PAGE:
A Chicago Sun Times survey revealed that more than 600,000 new Black voters were expected to register in nine southern states in time for the 1984 presidential election.
1983 (Aug 20)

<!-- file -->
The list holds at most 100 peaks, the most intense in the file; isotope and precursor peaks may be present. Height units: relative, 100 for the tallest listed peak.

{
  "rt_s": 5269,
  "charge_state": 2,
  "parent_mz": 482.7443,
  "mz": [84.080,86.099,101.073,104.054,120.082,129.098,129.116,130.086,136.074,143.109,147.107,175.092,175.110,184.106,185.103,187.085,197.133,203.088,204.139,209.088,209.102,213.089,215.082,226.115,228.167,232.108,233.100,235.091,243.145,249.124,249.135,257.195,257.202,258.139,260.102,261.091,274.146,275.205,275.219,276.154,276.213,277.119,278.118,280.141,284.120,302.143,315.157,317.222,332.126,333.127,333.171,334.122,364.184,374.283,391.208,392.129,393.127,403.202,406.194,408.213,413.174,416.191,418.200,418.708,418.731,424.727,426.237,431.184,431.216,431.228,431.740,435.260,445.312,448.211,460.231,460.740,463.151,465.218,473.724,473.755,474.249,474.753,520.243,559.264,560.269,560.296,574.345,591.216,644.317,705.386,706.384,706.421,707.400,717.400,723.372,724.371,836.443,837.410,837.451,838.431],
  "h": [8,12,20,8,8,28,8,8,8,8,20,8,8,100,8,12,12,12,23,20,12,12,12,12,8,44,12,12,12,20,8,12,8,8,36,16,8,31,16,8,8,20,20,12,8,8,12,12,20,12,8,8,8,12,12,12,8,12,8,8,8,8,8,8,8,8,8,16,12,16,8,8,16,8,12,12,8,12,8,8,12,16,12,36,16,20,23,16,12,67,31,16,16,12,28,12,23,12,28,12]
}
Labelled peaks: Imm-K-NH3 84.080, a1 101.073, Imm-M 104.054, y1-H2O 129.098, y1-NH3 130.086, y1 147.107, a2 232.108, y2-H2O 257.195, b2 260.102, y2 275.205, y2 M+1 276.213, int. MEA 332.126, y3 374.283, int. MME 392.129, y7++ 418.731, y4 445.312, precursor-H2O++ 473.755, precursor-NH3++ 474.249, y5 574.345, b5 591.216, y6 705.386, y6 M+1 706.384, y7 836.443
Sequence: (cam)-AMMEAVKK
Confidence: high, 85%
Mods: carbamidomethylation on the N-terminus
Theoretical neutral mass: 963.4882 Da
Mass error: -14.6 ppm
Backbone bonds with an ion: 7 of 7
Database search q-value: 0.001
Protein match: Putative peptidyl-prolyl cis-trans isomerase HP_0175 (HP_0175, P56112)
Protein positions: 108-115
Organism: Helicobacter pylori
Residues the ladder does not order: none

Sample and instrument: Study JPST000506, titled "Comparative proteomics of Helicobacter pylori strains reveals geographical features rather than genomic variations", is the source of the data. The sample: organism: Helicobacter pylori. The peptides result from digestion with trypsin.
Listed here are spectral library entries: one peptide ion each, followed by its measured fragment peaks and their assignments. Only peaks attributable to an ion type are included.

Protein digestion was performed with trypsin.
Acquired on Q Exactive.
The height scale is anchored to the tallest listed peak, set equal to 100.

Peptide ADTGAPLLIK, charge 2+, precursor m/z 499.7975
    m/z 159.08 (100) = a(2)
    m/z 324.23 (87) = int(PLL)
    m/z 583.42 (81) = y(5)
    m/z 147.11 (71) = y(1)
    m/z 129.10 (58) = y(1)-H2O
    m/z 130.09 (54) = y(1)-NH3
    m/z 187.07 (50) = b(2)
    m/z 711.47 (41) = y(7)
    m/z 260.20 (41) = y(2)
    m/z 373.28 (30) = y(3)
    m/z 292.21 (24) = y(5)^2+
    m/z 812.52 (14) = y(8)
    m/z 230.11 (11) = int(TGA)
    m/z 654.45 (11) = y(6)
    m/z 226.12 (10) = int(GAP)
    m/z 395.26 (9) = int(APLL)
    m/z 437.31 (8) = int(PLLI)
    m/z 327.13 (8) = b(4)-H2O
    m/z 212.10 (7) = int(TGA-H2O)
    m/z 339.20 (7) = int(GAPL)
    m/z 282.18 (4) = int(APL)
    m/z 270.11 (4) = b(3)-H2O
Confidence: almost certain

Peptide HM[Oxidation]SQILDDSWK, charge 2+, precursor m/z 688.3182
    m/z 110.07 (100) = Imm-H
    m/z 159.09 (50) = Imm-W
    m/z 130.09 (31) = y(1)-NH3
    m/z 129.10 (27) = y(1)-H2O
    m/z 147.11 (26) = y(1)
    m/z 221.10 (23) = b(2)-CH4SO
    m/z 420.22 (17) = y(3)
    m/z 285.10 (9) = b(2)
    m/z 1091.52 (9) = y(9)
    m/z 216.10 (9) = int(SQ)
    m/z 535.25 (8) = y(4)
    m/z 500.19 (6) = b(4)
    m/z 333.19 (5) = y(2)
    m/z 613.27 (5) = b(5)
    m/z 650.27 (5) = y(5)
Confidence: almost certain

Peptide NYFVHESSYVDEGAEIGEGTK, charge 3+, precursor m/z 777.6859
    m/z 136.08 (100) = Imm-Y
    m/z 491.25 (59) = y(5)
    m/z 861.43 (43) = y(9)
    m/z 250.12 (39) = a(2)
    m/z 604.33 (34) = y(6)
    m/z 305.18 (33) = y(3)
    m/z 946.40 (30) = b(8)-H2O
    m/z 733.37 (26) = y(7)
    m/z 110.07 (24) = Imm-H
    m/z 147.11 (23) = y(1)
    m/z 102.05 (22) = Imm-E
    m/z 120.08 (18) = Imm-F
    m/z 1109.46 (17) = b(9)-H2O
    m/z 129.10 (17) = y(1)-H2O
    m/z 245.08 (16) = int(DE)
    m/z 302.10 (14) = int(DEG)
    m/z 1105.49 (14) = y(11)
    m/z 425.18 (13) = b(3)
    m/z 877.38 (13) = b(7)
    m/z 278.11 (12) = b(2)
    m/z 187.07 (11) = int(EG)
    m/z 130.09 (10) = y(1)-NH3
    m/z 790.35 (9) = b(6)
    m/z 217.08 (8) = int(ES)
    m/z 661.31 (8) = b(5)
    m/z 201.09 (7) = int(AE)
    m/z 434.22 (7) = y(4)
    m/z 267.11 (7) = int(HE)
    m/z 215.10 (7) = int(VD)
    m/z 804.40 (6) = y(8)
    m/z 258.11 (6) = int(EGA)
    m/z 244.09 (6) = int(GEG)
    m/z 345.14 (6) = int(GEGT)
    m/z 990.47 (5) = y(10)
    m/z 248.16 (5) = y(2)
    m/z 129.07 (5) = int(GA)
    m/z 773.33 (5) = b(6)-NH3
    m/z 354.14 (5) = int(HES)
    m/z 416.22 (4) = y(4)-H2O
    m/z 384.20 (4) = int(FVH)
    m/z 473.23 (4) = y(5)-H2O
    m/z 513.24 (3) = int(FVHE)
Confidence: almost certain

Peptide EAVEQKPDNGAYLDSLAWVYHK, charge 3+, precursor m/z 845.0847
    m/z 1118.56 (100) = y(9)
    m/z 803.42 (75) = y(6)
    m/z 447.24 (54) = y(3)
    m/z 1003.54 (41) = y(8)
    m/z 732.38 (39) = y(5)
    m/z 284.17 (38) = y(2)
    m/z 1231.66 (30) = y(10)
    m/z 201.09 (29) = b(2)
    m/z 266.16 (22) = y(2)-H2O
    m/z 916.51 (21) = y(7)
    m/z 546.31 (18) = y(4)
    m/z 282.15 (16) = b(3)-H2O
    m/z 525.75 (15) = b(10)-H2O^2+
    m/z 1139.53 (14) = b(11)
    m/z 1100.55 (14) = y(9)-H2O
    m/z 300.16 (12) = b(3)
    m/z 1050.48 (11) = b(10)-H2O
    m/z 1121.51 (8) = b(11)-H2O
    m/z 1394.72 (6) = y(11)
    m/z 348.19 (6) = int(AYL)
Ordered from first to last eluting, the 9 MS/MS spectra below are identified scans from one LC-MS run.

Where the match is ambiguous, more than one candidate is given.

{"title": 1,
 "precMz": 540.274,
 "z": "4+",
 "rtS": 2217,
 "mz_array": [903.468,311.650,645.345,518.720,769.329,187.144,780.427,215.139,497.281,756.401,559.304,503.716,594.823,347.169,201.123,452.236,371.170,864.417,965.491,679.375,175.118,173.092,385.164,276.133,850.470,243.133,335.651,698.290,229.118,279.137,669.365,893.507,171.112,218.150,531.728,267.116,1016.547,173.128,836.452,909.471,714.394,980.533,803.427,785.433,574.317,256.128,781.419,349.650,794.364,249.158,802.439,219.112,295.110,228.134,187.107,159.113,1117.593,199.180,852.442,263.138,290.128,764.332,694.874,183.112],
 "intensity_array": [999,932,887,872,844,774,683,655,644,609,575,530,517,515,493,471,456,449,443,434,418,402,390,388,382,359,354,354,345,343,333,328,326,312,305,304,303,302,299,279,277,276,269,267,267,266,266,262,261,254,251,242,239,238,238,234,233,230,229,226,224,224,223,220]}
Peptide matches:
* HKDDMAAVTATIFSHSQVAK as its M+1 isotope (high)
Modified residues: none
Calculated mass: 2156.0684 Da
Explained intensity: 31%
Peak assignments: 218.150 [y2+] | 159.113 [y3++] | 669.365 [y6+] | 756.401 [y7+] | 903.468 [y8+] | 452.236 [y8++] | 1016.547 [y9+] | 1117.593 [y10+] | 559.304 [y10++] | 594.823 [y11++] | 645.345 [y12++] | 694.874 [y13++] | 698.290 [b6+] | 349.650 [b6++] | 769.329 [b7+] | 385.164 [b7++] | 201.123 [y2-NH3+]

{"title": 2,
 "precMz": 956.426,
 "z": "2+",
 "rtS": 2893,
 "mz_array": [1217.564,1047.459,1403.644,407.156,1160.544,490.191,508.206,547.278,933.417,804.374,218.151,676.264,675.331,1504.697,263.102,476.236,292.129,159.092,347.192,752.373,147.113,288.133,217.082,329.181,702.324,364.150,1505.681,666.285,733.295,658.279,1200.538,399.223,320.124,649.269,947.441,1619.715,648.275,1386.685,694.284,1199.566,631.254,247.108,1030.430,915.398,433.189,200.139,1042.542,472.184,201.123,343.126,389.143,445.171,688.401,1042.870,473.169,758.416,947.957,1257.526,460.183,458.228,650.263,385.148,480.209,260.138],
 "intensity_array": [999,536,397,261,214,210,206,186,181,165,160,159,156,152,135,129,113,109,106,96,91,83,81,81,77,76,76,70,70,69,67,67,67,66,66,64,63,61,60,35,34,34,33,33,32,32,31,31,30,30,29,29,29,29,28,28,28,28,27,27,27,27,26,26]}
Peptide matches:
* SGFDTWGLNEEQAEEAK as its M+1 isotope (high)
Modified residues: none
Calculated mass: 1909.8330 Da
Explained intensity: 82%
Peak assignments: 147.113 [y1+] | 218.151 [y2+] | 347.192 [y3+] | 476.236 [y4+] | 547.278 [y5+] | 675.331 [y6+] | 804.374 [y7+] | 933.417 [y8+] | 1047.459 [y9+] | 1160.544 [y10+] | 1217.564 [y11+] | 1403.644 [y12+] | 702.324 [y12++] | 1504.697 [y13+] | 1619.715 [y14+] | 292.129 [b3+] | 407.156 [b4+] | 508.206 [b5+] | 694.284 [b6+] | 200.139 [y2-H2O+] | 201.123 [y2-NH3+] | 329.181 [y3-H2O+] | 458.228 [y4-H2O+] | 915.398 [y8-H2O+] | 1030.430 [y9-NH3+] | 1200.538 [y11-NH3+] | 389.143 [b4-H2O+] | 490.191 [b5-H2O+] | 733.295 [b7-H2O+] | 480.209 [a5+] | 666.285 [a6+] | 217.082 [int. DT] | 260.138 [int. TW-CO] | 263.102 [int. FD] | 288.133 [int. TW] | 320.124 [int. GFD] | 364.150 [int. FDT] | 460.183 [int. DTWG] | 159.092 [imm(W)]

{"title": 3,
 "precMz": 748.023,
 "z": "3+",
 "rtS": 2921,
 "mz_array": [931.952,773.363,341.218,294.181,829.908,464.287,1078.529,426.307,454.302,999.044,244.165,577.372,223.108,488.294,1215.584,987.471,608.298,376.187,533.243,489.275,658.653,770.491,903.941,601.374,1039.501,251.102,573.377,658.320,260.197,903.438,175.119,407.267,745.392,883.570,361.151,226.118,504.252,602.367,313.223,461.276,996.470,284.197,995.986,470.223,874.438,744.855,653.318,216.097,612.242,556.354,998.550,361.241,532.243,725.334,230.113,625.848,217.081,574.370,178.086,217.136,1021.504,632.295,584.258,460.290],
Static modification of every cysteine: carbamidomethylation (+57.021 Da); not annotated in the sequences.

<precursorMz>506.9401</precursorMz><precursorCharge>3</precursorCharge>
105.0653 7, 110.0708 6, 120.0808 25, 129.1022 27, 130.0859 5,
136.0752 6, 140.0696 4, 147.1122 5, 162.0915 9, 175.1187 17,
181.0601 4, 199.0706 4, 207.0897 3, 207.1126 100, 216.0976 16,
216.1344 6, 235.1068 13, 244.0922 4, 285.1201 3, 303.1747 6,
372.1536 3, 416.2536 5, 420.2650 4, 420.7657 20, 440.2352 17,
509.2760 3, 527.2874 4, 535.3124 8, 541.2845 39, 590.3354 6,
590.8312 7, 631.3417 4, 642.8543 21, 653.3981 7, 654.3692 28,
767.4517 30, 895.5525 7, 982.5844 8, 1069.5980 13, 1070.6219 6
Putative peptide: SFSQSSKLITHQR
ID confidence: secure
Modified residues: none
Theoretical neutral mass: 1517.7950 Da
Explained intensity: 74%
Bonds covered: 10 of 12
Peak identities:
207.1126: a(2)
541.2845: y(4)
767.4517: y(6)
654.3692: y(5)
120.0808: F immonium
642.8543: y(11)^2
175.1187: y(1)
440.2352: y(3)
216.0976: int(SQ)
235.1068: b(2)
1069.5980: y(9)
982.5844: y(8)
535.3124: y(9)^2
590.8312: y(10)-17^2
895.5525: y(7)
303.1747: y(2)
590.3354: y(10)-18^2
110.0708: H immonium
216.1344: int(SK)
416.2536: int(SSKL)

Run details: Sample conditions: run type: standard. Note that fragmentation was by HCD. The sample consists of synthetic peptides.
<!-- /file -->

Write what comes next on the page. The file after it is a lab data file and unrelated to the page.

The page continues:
A Chicago Sun Times survey revealed that more than 600,000 new Black voters were expected to register in nine southern states—Alabama, Arkansas, Georgia, Louisiana, Mississippi, North Carolina, South Carolina, Tennessee, and Virginia—in time for the 1984 presidential election. The survey's projections were derived from interviews with election officials in six states, who based their estimates on "current and anticipated registration trends." In the other three states—Alabama, Arkansas, and Tennessee—the figures were provided by independent Black organizations. By August 1983, 190,000 new Black voters had already been added to voter rolls in the southern states. The new Black voters were expected to have a “potent” and “perhaps decisive" impact not only in the upcoming presidential contest, but also in many local elections. One potential presidential candidate, Jesse Jackson, a Black minister and civil rights leader, had set a goal of two million new Black voters in the South by 1984. The attainment of this goal was viewed as "a key to his decision" whether or not to pursue the Democratic presidential nomination.